• Emily Moses

          Yeah, for four years. I took BART and it was excellent.

          To answer your question on pay rates in SF vs. east bay or SJ: Recently I’ve been offered the same exact job in both Oakland and SF. The Oakland job pays $13 an hour (this is standard across the board in the east bay, not low at all), the SF job pays $26 an hour (also very standard rate in SF amongst the jobs I’ve applied to.) I will be taking BART or the AC transit but across the bridge, and it is absolutely economically rational to take the extra money for the hour and 20 minute long commute!

          I think your heart is in the right place, but you may not realize the incredible economic incentives that come with working in SF as opposed to more economically depressed areas in the bay area, regardless of commute time.

          • ES Trader

            Im happy for you but that is due to the skills you learned and you are not working at McDonalds or Pop Eye

          • Emily Moses

            That doesn’t matter. The point of this discussion is of part-time employees. I am a part-time employee and both of those jobs I mentioned are part-time. It doesn’t matter where you work or what industry you are in, part-time employees have been taken advantage of and we definitely need some protections from businesses who consider us robots and can simply get rid of us when we ask for a day off to take care of kids or go to a doctors appointment.

          • ES Trader

            The tide will eventually turn and full-time work w/ benefits will be available unless one chooses to stay in part time, markets always go thru corrections the pendulum swings too far before it reverses and the cycle repeats itself until it stabilizes in the center for awhile.

            The financial mess that Greenspan allowed to develop with low fed funds rate following dot com and 911 and exacerbated with W’s disasterous invasion of Iraq and Afghanistan that put us at the edge of Depression will eventually pass.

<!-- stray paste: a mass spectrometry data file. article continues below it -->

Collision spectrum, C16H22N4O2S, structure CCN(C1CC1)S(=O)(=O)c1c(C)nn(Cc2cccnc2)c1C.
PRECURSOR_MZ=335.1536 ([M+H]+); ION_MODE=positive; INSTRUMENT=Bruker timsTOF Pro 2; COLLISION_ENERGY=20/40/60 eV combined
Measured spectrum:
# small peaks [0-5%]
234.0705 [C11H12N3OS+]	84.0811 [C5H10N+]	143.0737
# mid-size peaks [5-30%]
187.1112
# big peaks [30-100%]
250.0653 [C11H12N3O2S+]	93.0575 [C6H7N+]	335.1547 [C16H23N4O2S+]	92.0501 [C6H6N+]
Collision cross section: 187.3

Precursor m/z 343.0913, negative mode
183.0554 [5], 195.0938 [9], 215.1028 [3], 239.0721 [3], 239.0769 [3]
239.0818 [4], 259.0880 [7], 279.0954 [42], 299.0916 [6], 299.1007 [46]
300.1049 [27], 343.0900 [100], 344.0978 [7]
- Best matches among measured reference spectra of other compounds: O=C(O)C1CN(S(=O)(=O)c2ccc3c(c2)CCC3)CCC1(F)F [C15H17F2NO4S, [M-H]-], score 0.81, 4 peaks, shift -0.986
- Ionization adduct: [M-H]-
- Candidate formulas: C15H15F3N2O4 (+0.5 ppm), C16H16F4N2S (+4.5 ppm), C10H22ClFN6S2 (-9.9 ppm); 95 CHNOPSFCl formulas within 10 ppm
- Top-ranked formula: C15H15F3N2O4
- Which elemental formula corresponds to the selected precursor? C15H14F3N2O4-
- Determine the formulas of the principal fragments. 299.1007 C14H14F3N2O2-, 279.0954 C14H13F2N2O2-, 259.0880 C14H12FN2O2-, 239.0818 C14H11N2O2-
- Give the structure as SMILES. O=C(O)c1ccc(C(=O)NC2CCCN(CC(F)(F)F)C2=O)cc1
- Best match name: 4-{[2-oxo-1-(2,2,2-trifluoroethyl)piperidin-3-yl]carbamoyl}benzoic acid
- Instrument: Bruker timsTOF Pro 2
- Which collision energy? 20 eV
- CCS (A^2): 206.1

• Lance

    As one of the guests mentioned there are federal protections in place. Justice for employment abuse is still in favor of the business that can afford to pay for lawyers.

  • Ben Rawner

    How is online retail changing this landscape? Also, what about workers who voluntarily leave early or not show up?

  • Clarissa SF

    I’m curious as to how many people in the Bay Area are in my situation- working two part time jobs to make up for the difference of one full time job. Often times I’m left working a double shift between both employers and not receiving overtime, let alone sick pay, vacation, or health benefits, all the while trying to finish my degree. With an increase to the minimum wage that would surely take some of the burden away.

  • Kathryn Hopping

    I worked full-time for Barnes&Noble for awhile. A single mother, who was working part-time, with 3 children was having trouble getting to her night shift when one of her children got very sick. I told her I would ask to cover her shift. When I asked, I was told “no.” So since I had benefits (sick leave and vacation) I asked if I could donate my earned time. At first the boss said okay. The next thing I knew, the woman was fired.

  • Karl Urban

    One of your guests said something that is being overlooked: predictability, or the lack thereof, is one of the costs of doing business, and that cost should not be shouldered by employees. Do not businesses of all sizes receive some benefits from government, either in the form of tax breaks or actual subsidies? I see this issue as a symptom of modern American culture in general: profits and the bottom line have trumped basic human decency.

  • Another Mike

    So, where are the lawyers who represent employees?

  • Fay Nissenbaum

    Whatever happened to “tele-commuting”? That was the promise of the future and it certainly saves gasoline ! It also saves energy and cost to set up rooms and supplies. With Skype and a host of other technologies, it is inexplicable that tele-commuting never caught on.

    • Another Mike

      Most of the jobs being discussed are low wage retail or healthcare. Easier to automate those jobs than to figure out how telecommuting would work.

Sponsored by

Become a KQED sponsor